Sunday, May 24, 2020

The homework assignment

Weekly face-time chats and laughter with chums Sara and Kelly has been a real tonic during these unusual times.



After our "chats" I always feel better.    All that laughing really gives me an endorphin hit.

And now for something completely different we've added homework to our weekly agenda.

Kelly when next we chat will be presenting a design of a new section of her garden; Sara a newly taken insect photo.  Me a report on "See(ing) ruins".



These are ruins that I've been looking for for ages.  I learned about them first through a FB group on abandoned places in Nova Scotia.  Kelly and Sara and I went looking for them once.  We must have been close but couldn't find the ruins despite rambling around in circles for ages through the woods. 

Now thanks to the twinning expansion of highway 103 the ruins not only are easy to find, they are in danger of disappearing.  They are high atop a hill.  The land between the stone house and the highway is to be blasted and brought down to road level.  Current thought is that the act of blasting will create enough of a vibration to cause the house to fall down.

Today I set off to do my homework and find those ruins.  I spotted a couple of cars pulled off to the side of the highway, and joined them.


See my little blue car parked way down there ?






A well worn path snaked up the hill.  The trees had been cut right up to the door.



I wasn't the only visitor.  




Originally named "Bonavista Lodge", the beach-stone cottage tucked into the woods near Exit 6 at Hubbards was built around 1926 by George Guilford Harnish.  The getaway was named for its stunning panoramic view of Fox Point Lake in the distance.







The remote compound, consisting of the main stone building as well as a "maid's quarters" and wooden bunk houses -- enough space to sleep eight to 10 people.  But it functioned more as a "man cave" than a family cottage, where the owner would invite his friends to stay for hunting and fishing trips led by local guides.





A FaceBook group created to protect the future of the stone house: "Save the Simms settlement stone house" warns against visiting the ruins, though there is no signage to that effect there at the moment.

I'm glad I went when I did, though I'm not sure I could have stayed away even if I knew.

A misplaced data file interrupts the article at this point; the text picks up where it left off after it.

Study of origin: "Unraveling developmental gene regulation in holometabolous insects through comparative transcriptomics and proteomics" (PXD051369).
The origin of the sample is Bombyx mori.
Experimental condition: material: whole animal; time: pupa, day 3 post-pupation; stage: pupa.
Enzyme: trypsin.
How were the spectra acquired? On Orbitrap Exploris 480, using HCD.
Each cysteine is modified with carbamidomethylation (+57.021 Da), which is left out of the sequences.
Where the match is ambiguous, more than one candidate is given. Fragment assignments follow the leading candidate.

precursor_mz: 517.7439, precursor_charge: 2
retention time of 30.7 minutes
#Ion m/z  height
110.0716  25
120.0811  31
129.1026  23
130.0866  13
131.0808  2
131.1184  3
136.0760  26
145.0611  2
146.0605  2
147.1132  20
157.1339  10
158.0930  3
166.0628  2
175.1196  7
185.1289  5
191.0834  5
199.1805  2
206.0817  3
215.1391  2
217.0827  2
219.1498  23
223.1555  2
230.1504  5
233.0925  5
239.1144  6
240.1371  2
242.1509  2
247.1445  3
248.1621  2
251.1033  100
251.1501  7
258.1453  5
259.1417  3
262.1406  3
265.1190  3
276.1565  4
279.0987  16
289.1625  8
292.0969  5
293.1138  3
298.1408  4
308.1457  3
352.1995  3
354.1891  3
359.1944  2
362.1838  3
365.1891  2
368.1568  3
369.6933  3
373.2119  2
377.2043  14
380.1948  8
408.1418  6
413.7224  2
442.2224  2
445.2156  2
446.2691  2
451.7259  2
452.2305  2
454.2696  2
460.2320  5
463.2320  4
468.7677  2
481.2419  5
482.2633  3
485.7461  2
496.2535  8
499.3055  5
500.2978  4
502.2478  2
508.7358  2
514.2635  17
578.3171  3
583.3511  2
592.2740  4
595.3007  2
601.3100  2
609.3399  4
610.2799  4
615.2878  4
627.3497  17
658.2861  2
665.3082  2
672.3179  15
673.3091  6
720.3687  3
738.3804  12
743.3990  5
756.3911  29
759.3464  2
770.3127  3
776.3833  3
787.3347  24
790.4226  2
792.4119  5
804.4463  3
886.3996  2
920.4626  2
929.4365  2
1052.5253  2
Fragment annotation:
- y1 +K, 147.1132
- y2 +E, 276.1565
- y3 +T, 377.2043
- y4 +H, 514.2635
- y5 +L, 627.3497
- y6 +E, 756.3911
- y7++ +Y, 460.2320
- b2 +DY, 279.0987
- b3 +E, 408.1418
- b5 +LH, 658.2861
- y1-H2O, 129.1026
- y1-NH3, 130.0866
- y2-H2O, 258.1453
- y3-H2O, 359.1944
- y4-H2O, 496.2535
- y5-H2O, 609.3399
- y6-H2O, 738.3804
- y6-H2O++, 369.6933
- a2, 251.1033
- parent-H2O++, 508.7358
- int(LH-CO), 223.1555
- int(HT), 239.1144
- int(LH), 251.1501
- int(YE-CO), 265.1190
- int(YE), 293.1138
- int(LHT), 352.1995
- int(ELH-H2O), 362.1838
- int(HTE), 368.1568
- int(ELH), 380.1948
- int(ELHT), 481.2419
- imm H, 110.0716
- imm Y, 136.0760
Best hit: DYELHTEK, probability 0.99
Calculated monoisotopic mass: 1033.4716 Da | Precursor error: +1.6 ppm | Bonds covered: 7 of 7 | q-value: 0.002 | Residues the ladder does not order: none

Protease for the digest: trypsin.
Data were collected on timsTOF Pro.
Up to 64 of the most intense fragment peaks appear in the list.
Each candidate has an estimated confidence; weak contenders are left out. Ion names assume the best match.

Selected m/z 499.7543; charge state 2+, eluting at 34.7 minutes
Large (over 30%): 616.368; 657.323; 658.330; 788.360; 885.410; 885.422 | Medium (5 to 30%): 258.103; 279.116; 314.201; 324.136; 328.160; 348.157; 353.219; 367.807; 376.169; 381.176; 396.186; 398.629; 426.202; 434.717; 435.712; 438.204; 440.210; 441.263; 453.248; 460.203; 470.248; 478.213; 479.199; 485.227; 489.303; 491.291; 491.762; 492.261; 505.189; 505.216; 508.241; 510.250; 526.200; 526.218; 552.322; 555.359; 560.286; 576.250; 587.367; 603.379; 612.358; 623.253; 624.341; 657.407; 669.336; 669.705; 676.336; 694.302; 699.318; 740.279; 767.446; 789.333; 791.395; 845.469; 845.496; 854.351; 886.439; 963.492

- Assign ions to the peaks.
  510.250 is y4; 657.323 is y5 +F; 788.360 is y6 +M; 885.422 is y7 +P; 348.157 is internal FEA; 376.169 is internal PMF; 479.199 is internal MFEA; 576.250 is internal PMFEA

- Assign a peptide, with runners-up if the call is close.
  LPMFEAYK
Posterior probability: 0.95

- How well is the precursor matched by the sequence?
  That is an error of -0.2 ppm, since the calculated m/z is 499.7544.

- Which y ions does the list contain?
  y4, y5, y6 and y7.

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Hope the girls will give me a good mark on my homework.

  

8 comments:

  1. It's a beautiful fieldstone edifice! Glad you visited it while still possible.

    I like the evil eyebrows and twirly mustachios!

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    1. Thanks Debra. We get pretty silly when we start picking and choosing different faces on messenger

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  2. well done! A+
    The photo with you and the dogs shows how large the structure is...I didn't realize it was so big.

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  3. Thank you sir I will frame my A+ and put it on the fridge... Assuming Kelly concurs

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  4. Nice to see you can get out and about now! I always enjoy your wilderness tours.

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    1. Thanks Dean. It's been such a long time since I've had an adventure.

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  5. Just looked and read aloud with Trevor - we really enjoyed! You're wonderful, Sybs! xo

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  6. What an intriguing story about the house - it has such an extraordinary view! Why do they not want anyone visiting it? Is it because it is unsafe, or because they are afraid of walls collapsing, or of it being vandalised? It would be wonderful to preserve it in some respectful way, wouldn't it?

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